Gunnedah is confused about whether it wants to be the koala capital or the coal capital, a koala expert has said.
Australian Koala Foundation chief executive Deborah Tabart OAM believes mining, a lack of water and the loss of habitat has caused Gunnedah's koala populations to plummet.
"The Shenua mine is a drama for some people in the community and for some it's a godsend," Ms Tabart said.
"Make no mistake, koalas in Gunnedah are in low numbers - and when the coal mines are gone, you won't have tourism either.
"Are your leaders in your region smart enough to get you through it?"
Gunnedah mayor Jamie Chaffey rebutted the comments, saying it was "unhelpful for potshots to be taken against people who are actually doing something by those that aren't".
He said the shire would "continue to try to address the many issues that our local koala population face", including through the new koala park and hospital.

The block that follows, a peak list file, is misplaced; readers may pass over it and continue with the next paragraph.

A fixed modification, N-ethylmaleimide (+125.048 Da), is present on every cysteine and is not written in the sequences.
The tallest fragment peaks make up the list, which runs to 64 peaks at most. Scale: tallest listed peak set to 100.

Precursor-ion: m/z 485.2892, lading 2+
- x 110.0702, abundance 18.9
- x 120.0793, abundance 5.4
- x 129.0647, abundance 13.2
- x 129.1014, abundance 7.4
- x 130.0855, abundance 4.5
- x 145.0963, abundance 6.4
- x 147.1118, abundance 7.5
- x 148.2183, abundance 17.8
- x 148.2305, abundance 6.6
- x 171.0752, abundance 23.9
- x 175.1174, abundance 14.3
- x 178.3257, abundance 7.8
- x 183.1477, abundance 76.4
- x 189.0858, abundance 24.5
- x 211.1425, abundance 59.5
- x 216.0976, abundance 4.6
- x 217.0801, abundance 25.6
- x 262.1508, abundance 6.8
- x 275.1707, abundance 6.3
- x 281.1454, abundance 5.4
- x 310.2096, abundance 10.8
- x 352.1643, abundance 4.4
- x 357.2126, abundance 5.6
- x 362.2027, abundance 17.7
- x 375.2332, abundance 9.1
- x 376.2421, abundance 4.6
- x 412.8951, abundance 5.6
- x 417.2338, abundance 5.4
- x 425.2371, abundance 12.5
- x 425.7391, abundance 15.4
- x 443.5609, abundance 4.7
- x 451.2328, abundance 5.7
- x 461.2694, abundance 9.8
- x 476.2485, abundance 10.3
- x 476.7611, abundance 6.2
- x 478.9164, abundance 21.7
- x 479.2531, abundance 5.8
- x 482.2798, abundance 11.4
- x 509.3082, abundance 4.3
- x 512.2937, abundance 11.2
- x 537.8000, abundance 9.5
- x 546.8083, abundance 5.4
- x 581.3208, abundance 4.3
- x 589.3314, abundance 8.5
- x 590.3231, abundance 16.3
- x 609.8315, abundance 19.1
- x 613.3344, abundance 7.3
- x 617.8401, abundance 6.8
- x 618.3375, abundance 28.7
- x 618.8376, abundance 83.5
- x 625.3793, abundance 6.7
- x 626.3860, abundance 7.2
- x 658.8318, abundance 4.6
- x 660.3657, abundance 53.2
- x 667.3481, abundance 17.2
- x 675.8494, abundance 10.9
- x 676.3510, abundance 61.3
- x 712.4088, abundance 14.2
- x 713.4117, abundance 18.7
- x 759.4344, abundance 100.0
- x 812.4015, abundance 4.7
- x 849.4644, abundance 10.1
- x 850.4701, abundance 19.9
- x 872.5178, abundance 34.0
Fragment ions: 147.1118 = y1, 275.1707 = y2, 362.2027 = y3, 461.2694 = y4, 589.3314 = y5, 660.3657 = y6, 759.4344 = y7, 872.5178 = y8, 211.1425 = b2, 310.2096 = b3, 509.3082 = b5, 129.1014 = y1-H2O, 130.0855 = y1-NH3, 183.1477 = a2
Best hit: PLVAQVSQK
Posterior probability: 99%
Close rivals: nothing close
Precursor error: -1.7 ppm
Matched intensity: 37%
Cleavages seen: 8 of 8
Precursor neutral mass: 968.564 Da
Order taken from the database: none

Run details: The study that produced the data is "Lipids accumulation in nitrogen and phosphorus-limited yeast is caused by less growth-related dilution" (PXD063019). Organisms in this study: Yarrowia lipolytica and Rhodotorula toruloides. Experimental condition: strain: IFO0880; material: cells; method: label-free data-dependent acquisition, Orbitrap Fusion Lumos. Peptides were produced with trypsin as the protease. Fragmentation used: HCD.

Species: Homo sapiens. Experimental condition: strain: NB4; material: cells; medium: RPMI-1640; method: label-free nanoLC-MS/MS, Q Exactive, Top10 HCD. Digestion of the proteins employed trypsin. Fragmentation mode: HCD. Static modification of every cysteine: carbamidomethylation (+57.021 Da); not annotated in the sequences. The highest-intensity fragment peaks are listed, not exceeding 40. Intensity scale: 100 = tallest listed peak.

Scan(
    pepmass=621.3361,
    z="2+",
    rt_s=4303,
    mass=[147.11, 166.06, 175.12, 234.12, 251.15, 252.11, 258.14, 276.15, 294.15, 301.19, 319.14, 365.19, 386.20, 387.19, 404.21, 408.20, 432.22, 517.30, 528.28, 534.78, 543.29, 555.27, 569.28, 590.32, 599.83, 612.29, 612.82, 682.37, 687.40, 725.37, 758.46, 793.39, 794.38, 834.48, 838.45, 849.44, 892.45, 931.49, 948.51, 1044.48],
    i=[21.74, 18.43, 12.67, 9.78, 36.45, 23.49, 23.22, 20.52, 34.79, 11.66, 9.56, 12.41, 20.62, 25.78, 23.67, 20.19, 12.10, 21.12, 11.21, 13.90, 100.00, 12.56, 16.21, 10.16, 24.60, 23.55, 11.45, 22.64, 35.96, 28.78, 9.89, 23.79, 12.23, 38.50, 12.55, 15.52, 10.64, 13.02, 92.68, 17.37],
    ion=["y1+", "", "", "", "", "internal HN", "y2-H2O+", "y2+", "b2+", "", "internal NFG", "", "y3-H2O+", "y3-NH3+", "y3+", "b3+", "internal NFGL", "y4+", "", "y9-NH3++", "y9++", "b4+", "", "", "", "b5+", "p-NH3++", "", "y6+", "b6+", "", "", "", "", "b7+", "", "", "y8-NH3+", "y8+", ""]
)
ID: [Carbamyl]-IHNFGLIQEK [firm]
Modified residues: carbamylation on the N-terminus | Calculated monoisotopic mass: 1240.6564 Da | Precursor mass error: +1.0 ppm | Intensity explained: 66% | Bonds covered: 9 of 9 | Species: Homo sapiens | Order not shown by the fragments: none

However, Ms Tabart said this was just a "band-aid" for the real issues.
"If you had healthy landscapes, you wouldn't need a hospital. Make the hard decisions, protect their habitats, which means healthy river systems," she said.
"Koalas primarily need to eat leaves that are lush and juicy, and that means trees right on the edge of healthy and full streams, creeks, billabongs and rivers.
"Over the last 250 years, we have allowed farm animals to degrade these systems and the result, particularly during a drought, is just shocking."
Cr Chaffey said the council "see[s] things very differently to Ms Tabart".
"As one example, the unprecedented fire situation has highlighted how desperately needed koala and wildlife hospitals are. We cannot wait to have a purpose-built facility in Gunnedah that will be able to help service the region," he said.
"That's the type of community we are - committed to working together and getting things done."